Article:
Religious Interface and Contestations Between Buddhists and Muslims in Sri Lanka
This study examines the claim made by researchers that there is a shift in conflictdynamics in post-war Sri Lanka from ethnic hostilities to largely religiouslyinspired hostilities (Wickramasinghe 2015, Herath and Rambukwella 2015, Klem2011) due to the rise of BBS and aggressive Muslim reform movements.
The study focuses on three religious sites with a multireligious heritage in centralSri Lanka which do not provide evidence for an unambiguously religious turn insocial conflict in Sri Lanka in the post-war era. The religious sites studied with ahistory of multireligious engagement between Buddhism and Islam have potentialfor promoting conflict as well as solidarity. The current situation in these three sitesdo not indicate a major rupture in terms of interreligious relations. The studyconcludes that while these sites have become entangled with externally drivencampaigns for religious purification that can certainly contribute to bothinterreligious and intrareligious tension, it is difficult to argue that what we havewitnessed is an irreversible change in the nature of social tension in Sri Lanka.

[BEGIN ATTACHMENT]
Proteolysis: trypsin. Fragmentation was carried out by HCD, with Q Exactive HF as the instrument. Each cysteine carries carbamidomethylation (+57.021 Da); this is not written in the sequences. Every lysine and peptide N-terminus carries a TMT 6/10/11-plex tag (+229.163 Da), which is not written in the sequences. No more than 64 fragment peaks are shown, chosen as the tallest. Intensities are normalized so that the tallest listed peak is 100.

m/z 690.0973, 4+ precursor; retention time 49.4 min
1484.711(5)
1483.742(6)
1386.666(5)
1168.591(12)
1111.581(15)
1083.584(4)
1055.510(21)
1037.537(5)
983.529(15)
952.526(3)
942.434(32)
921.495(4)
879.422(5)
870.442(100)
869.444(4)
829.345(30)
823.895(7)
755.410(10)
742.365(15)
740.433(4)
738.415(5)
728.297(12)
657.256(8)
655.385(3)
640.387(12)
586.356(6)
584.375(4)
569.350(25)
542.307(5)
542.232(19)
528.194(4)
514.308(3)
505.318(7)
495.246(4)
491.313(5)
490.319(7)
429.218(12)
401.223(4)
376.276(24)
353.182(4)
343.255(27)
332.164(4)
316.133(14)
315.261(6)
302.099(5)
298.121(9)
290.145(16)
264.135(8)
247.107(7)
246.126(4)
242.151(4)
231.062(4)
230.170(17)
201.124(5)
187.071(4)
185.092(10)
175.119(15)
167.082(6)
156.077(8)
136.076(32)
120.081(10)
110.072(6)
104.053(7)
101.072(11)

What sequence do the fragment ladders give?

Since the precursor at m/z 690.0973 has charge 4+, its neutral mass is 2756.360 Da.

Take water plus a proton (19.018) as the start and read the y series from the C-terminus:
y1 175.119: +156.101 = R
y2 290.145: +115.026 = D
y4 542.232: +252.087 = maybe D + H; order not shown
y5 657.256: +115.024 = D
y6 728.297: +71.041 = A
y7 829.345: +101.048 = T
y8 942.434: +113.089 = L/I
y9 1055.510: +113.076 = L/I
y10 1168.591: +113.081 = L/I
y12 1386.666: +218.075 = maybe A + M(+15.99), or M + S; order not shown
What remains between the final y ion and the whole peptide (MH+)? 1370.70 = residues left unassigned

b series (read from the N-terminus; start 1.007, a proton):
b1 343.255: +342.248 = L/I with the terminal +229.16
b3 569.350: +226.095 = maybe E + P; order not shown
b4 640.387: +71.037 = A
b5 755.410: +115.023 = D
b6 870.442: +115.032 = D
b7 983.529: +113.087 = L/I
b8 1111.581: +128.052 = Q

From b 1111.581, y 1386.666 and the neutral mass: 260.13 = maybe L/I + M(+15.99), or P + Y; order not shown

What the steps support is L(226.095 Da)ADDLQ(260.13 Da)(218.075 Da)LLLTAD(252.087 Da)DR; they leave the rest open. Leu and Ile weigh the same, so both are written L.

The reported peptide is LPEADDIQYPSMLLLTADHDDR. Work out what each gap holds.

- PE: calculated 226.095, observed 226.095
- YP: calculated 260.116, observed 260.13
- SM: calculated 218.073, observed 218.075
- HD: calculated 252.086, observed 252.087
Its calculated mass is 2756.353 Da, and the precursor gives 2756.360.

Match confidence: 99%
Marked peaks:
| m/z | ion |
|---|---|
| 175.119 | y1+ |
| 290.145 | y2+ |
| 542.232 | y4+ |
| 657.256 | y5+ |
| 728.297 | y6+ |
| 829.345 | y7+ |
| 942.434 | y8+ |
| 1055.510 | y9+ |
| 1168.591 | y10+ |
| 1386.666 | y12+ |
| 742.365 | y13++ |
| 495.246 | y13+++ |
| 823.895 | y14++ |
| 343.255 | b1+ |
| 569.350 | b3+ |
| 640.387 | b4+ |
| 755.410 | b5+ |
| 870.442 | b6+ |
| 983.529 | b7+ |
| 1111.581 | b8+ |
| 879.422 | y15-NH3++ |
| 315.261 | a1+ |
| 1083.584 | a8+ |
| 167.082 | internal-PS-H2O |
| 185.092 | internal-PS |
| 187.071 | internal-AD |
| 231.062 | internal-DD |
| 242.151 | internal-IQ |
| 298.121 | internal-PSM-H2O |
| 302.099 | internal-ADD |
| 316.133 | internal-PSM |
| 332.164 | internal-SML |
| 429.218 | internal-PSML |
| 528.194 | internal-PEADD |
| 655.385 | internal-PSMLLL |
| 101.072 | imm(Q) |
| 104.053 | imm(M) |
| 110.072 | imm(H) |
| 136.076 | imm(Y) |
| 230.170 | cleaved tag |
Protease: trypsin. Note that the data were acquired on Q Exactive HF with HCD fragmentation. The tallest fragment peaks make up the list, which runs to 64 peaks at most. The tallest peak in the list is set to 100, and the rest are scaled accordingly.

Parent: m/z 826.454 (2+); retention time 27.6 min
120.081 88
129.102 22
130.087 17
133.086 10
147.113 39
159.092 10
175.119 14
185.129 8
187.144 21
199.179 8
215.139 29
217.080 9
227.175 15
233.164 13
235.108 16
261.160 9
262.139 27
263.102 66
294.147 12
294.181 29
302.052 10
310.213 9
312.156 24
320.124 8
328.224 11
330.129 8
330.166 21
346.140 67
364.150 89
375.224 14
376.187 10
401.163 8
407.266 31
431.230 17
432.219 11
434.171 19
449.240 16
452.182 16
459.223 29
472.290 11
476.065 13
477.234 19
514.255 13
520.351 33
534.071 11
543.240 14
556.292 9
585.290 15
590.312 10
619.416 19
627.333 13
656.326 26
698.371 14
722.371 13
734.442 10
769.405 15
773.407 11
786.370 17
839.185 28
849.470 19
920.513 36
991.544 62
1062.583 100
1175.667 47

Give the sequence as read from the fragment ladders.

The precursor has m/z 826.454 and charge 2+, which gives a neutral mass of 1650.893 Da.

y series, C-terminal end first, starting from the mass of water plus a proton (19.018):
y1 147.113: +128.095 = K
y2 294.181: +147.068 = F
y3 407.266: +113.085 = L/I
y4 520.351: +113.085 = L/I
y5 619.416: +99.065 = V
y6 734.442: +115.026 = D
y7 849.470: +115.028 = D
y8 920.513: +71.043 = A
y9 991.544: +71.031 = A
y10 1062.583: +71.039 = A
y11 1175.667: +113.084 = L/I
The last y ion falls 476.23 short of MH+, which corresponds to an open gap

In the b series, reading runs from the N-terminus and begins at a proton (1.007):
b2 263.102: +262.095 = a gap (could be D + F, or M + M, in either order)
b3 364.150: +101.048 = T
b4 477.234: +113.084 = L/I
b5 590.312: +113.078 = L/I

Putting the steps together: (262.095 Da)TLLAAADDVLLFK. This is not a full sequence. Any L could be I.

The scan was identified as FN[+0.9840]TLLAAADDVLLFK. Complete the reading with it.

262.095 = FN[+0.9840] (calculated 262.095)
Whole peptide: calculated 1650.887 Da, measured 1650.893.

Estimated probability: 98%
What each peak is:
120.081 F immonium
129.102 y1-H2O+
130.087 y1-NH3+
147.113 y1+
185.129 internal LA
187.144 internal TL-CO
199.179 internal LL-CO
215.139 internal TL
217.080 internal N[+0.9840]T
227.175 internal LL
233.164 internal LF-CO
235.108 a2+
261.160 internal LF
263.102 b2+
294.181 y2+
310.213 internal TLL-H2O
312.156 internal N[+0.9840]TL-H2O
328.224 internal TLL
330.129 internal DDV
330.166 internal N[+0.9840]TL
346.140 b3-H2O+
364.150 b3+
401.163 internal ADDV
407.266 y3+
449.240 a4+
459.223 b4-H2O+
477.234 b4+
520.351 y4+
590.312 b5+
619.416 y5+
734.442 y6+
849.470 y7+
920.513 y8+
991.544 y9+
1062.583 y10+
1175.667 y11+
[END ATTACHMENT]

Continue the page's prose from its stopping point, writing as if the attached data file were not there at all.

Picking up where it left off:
Kalinga Tudor Silva is Professor Emeritus at the University of Peradeniya andDirector, Research at the International Centre for Ethnic Studies, Kandy. AfrahNiwas is a Research Assistant attached to the Department of Arabic and IslamicStudies, University of Peradeniya and W.M.K.B. Wickramasinghe is a ProgrammeOfficer for a World Bank funded project on urban development in Kandy.